Ovenware meeting the stringent demands of the cook-in container market is provided by fabricating the ovenware articles from a plastic material based upon wholly aromatic polyesters, more particularly upon oxybenzoyl polyesters.
The wholly aromatic polyesters employed in accordance with the present invention consist of combinations of repeating units of one or more of the following formulae: ##STR1## where x is O, S, ##STR2## NH, or SO2 and n is 0 or 1 and the total of the integers p+q+r+s+t+u in the moieties present in from about 3 to about 800.
Combinations of the above units include union of the carbonyl group of Formulae I, II, IV and V with the oxy group of Formulae I, III, IV and VI. In the most general combination all units of the above formulae can be present in a single copolymer. The simplest embodiment would be homopolymers of units I or IV. Other combinations include mixtures of units II and III, II and VI, III and V, V and VI, and I and IV.
The location of the functional groups are preferably in the para, (1,4) positions. They can also be located in ortho (1,2) position to each other. With respect to the naphthalene moiety, the most desirable locations of the functional groups are 1,4; 1,5 and 2,6. Such groups can also be in the ortho position to each other.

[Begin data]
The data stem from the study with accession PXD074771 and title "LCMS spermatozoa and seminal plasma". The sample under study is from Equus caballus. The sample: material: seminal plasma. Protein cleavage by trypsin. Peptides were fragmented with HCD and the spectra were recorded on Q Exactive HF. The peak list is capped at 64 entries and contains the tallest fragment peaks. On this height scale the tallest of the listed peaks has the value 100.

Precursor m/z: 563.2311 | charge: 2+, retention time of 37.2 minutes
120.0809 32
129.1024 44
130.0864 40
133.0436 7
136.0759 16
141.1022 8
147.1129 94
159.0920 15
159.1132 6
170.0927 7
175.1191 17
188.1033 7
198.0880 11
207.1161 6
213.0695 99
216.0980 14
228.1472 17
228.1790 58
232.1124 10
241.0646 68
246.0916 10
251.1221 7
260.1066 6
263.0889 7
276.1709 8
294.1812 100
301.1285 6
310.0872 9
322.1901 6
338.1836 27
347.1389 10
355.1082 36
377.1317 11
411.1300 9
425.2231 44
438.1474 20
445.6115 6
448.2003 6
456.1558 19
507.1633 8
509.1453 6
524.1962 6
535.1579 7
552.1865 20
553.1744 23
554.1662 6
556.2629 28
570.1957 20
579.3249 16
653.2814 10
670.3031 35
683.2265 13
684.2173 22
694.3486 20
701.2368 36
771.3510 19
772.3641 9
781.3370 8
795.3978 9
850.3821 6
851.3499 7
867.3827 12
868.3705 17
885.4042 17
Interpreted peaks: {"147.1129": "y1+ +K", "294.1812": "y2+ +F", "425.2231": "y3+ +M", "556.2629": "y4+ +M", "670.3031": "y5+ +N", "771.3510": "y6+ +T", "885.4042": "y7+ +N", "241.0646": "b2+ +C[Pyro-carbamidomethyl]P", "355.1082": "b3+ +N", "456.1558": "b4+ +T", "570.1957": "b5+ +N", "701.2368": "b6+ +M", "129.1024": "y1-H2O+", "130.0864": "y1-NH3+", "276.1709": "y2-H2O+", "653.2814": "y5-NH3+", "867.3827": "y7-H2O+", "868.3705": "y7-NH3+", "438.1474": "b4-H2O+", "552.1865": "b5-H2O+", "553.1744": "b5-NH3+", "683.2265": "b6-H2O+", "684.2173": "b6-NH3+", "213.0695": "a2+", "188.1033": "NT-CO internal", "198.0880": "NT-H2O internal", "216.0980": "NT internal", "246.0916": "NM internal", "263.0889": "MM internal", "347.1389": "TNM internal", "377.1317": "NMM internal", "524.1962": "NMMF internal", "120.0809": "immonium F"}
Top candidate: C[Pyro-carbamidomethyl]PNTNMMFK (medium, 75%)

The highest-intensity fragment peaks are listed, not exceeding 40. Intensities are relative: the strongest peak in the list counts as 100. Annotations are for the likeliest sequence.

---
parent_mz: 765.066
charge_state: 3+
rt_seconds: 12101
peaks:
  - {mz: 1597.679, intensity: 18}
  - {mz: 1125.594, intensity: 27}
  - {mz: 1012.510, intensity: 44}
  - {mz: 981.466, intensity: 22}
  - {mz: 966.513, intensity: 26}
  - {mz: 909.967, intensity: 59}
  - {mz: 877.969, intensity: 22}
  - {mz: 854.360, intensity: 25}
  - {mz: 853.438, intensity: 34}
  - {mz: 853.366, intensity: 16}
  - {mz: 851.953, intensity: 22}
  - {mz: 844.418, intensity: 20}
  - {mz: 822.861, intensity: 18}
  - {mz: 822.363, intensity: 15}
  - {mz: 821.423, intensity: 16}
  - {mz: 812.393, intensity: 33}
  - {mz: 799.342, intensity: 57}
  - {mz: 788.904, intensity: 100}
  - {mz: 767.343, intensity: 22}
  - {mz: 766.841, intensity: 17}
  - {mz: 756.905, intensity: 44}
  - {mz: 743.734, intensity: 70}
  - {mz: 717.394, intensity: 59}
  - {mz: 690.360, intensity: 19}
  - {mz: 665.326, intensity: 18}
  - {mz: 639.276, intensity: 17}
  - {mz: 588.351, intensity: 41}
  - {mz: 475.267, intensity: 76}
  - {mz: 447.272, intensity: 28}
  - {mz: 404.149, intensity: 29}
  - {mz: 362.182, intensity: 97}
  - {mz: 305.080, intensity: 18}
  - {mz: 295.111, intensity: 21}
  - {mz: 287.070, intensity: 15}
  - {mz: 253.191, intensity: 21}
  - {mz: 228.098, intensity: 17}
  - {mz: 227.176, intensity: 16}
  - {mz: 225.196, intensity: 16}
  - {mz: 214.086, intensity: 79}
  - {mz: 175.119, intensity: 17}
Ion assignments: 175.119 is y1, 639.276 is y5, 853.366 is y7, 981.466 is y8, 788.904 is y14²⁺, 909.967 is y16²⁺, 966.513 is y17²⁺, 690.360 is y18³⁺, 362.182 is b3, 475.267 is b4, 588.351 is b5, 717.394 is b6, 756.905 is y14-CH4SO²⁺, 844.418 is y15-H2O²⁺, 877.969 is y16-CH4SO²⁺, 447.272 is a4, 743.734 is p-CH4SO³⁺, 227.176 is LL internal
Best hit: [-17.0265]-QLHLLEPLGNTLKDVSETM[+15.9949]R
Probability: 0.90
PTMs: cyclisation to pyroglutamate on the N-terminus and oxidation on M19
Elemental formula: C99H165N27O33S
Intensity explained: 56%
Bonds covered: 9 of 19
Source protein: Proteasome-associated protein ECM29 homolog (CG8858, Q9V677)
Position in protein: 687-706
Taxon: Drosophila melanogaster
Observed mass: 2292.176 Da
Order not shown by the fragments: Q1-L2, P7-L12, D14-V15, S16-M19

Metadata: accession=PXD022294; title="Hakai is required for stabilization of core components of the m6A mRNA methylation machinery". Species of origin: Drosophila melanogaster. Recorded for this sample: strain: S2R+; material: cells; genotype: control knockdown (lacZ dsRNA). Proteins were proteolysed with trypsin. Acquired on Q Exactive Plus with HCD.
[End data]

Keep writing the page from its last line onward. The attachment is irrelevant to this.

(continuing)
The symbols p, q, r, s, t and u are integers and indicate the number of moieties present in the polymer. The total (p+q+r+s+t+u) can vary from 3 to 800 and, when present, the ratio of q/r, q/u, t/r, t/u, q+t/r, q+t/r+u and t/r+u can vary from about 10/11 to about 11/10 with the most preferable ratio being 10/10.
Exemplary of materials from which the moieties of Formula I may be obtained are p-hydroxybenzoic acid and esters such as phenyl-p-hydroxybenzoate, p-acetoxybenzoic acid and isobutyl-p-acetoxybenzoate. Those from which the moiety of Formula II is derivable include terephthalic acid, isophthalic acid, diphenyl terephthalate, diethyl isophthalate, methylethyl terephthalate and the isobutyl half ester of terephthalic acid. Among the compounds from which the moiety of Formula III results are p,p'-biphenol; 4,4'-dihydroxybenzophenone; resorcinol and hydroquinone. Inspection will show which of these materials are also suitable for supplying the moieties of Formulae VI-VIII.
Examples of monomers represented by Formula IV are 2-hydroxy-6-naphthoic acid; 6-hydroxy-1-naphthoic acid, 5-acetoxy-1-naphthoic acid and phenyl 5-hydroxy-1-naphthoate. Monomers representing Formula V include 1,4-naphthalenedicarboxylic acid; 1,5-naphthalendicarboxylic acid and 2,6-naphthalenedicarboxylic acid. The diphenyl esters of dicarbonyl chlorides of these acids can also be used. Examples of monomers representative of Formula VI are 1,4-dihydroxynaphthalene; 2,6-diacetoxynaphthalene and 1,5-dihydroxynaphthalene.